Because Websecurify is quite dynamic runtime, you should expect to see new releases quite often (pretty much every month or so). Some of these releases have special versioning and meaning which I would like to walk you through.
First of all, every single websecurify version contains a number which specifies the milestone release it is part of. For example 0.2, 0.3, 0.4, etc are part of the Websecurify 1.0 milestone release. On the other hand 1.1, 1.2, ..., 1.9 are part of the Websecurify 2.0 milestone release.
Between these version we have loads of alpha, beta and RC releases. Alpha and Beta releases contain the keyword Alpha or Beta in the version string, followed by a sequential number, i.e. 0.5Alpha1, 0.5Beta1. You should expect to find a lot of bugs in these release and they are targeted to developers only.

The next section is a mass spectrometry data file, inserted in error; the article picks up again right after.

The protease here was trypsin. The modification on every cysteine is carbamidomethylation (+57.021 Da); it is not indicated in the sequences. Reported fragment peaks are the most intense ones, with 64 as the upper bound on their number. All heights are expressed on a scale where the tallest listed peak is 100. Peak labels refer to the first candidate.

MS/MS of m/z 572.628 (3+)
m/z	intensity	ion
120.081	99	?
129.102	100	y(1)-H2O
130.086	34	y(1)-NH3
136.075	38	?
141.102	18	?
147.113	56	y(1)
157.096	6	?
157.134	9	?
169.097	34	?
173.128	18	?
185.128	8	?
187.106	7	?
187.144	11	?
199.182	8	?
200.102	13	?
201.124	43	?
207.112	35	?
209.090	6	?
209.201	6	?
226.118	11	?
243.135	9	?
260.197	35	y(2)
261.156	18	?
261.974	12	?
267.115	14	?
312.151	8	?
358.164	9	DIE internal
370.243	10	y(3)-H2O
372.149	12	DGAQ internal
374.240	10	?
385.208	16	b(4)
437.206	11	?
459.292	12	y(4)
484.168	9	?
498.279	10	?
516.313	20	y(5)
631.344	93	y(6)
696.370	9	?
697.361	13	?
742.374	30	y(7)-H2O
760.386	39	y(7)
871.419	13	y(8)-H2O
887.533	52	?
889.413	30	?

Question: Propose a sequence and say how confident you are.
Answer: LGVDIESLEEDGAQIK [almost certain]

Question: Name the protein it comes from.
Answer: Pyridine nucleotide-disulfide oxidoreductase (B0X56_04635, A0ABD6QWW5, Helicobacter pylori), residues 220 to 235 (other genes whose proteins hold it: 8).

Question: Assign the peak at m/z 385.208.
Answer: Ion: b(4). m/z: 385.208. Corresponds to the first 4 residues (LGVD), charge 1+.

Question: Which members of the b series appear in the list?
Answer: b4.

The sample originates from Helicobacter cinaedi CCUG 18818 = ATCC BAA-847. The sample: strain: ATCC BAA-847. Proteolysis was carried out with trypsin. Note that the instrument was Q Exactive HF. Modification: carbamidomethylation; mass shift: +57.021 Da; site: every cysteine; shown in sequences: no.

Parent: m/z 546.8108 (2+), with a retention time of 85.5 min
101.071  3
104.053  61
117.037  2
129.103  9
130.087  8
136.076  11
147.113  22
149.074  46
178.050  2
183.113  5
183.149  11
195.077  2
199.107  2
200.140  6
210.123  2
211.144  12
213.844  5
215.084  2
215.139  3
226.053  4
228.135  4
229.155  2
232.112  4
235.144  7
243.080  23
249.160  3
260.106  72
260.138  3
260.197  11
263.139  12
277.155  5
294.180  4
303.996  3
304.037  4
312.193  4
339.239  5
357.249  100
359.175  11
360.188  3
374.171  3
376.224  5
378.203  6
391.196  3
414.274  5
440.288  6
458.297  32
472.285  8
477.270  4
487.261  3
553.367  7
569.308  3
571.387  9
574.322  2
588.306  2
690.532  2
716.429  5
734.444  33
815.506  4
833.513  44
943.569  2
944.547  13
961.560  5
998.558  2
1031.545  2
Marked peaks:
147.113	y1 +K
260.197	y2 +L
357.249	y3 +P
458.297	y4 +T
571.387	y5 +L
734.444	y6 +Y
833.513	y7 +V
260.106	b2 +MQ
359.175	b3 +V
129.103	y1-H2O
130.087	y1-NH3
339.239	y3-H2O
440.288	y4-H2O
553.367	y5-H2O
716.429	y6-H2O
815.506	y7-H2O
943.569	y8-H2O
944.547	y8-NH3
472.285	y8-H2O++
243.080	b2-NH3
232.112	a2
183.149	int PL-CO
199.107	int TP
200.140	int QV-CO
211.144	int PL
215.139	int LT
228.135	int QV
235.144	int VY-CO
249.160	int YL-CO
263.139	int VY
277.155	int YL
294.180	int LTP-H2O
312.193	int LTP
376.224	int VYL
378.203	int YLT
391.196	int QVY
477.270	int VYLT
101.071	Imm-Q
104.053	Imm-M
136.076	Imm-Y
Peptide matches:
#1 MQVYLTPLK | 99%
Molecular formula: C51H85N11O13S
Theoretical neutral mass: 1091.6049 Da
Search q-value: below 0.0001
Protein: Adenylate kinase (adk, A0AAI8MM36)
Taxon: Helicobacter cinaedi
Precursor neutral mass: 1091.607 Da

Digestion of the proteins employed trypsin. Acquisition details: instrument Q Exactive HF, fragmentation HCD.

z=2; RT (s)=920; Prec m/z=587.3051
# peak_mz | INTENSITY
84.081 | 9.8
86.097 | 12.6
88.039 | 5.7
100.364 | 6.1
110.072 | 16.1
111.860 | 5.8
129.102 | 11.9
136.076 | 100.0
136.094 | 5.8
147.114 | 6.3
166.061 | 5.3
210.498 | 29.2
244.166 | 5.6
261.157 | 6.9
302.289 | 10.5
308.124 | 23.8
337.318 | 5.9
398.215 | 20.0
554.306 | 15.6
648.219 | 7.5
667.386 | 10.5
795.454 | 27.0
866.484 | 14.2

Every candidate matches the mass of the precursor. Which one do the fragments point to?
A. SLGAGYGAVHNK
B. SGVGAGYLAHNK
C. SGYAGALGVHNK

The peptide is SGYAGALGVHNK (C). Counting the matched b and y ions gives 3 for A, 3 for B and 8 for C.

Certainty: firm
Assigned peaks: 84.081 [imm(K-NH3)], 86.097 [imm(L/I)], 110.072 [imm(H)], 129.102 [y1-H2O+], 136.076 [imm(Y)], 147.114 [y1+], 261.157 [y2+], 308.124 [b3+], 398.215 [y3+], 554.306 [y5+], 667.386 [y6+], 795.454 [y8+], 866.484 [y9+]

RC releases, meaning Release Candidate, are versions of the product which are almost ready for primetime use. You should expect only a few bugs if any when you are trying a release candidate. RC versions are composed of the keyword RC followed by a sequential numbers just like the Alpha and Beta releases, i.e. 0.6RC1.
In order to simplify the testing stages, the Websecurify runtime is configured to use different naming conventions and to install in different places based on its version. For example 0.5 shall replace/upgrade the previous 0.4 release while 0.6RC1 will install an independent version. This means that developers and users can try out developing versions along side the stable version of the product.
So, do not hesitate to download the latest Alpha, Beta or RC release and give it a try. It is safe.